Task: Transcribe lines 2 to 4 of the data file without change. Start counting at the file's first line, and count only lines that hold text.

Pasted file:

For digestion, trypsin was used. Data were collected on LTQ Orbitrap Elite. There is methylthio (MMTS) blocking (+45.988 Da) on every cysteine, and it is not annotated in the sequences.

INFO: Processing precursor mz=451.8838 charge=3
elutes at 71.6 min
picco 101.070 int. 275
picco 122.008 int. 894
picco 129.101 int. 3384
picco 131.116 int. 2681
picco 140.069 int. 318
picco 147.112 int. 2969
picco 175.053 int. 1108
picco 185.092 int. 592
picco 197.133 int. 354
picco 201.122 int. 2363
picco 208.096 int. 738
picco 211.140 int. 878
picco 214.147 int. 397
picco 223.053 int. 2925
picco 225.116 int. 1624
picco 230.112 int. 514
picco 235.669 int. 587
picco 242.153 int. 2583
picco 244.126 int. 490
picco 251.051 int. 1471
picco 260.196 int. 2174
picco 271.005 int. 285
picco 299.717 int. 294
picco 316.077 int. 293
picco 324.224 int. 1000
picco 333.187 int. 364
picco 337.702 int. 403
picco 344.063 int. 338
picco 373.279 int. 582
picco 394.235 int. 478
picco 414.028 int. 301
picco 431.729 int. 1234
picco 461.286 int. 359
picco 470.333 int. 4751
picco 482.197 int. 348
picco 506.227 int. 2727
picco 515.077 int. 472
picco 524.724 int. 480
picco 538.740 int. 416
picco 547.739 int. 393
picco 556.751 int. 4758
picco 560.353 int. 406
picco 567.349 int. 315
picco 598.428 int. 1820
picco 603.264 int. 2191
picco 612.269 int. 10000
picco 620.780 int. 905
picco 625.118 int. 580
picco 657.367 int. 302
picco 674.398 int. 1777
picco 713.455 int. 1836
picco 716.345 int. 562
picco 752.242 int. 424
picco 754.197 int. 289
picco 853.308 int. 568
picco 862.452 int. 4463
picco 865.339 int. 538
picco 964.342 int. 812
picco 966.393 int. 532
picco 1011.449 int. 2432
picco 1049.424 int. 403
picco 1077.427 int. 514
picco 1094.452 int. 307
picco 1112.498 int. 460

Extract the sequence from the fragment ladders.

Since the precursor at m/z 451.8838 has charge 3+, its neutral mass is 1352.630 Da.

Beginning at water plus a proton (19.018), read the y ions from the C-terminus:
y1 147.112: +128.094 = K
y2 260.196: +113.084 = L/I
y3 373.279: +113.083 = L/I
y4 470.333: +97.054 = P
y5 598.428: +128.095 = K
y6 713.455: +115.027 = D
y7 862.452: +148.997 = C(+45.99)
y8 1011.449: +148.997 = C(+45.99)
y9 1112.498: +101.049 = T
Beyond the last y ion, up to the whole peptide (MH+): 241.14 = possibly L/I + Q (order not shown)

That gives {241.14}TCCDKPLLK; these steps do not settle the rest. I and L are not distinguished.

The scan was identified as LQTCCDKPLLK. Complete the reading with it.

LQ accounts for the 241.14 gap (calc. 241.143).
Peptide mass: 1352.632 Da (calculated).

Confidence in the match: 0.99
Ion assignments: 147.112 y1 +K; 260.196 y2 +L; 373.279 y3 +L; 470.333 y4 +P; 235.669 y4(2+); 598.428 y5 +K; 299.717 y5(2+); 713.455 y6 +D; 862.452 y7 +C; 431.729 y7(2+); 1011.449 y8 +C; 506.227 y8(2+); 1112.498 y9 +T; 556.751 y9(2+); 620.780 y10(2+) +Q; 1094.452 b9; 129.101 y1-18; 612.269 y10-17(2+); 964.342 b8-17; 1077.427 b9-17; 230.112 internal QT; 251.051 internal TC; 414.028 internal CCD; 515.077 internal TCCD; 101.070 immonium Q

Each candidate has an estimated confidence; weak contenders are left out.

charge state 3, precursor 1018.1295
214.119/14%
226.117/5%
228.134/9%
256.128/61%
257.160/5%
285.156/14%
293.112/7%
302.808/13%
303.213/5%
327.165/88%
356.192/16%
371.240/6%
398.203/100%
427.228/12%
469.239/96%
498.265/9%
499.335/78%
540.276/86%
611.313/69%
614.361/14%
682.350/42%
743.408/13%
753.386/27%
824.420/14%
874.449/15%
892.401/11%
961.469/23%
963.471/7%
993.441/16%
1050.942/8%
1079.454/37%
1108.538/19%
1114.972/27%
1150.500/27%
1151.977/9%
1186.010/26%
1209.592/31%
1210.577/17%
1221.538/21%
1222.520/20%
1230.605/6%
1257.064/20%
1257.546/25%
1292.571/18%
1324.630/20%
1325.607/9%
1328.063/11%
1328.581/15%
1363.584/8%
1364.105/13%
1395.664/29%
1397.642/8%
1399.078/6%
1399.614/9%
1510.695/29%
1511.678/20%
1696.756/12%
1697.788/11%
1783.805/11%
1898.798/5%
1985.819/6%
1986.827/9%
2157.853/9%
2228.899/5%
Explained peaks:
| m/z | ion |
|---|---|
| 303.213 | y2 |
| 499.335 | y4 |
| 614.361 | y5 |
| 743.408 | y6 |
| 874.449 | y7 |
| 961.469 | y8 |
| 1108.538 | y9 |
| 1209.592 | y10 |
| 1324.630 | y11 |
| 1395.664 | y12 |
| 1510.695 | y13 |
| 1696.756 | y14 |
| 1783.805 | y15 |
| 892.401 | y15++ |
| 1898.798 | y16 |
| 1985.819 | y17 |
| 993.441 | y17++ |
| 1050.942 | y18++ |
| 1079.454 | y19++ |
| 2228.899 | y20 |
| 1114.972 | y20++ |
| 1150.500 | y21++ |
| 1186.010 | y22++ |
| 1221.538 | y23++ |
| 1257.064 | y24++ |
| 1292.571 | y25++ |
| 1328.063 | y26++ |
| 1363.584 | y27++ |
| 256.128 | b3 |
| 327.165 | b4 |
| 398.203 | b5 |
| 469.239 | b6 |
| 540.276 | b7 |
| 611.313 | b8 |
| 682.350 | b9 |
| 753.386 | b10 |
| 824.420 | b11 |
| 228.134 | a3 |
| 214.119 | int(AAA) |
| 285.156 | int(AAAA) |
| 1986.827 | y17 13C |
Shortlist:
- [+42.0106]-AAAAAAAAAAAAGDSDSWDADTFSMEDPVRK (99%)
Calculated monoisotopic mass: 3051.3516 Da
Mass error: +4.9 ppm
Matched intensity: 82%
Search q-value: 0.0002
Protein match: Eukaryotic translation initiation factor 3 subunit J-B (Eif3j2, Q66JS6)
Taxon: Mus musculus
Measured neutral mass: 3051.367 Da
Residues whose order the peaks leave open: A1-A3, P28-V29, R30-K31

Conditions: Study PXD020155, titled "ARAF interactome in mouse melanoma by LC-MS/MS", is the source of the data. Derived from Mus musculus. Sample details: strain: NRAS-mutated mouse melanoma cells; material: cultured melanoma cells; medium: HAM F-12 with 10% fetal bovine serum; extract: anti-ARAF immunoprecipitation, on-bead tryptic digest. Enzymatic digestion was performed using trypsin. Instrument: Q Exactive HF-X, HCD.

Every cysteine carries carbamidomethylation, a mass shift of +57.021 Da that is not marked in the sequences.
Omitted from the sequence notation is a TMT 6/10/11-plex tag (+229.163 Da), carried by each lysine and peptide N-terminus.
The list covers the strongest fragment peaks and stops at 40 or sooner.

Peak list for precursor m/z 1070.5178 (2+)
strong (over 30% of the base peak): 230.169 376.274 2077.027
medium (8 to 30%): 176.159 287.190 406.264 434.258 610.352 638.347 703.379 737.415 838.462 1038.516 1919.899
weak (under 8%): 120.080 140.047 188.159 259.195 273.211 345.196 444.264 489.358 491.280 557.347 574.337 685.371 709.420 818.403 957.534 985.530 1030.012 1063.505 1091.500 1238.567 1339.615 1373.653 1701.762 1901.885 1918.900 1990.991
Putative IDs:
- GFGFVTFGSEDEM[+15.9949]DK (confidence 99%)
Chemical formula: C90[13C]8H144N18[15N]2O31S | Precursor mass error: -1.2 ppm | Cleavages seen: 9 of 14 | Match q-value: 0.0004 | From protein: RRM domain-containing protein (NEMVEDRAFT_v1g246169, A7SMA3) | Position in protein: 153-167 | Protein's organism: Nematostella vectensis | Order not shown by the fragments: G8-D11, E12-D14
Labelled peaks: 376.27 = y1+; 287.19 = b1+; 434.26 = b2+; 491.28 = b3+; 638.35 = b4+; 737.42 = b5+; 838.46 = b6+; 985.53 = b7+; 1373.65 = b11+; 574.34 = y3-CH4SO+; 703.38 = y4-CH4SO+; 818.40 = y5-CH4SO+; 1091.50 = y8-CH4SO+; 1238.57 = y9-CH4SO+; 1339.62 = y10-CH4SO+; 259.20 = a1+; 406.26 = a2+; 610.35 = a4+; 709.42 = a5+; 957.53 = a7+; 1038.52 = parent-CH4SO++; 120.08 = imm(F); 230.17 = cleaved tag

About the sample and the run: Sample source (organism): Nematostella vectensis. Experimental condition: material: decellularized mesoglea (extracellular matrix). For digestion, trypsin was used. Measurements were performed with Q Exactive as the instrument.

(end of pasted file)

INFO: Processing precursor mz=451.8838 charge=3
elutes at 71.6 min
picco 101.070 int. 275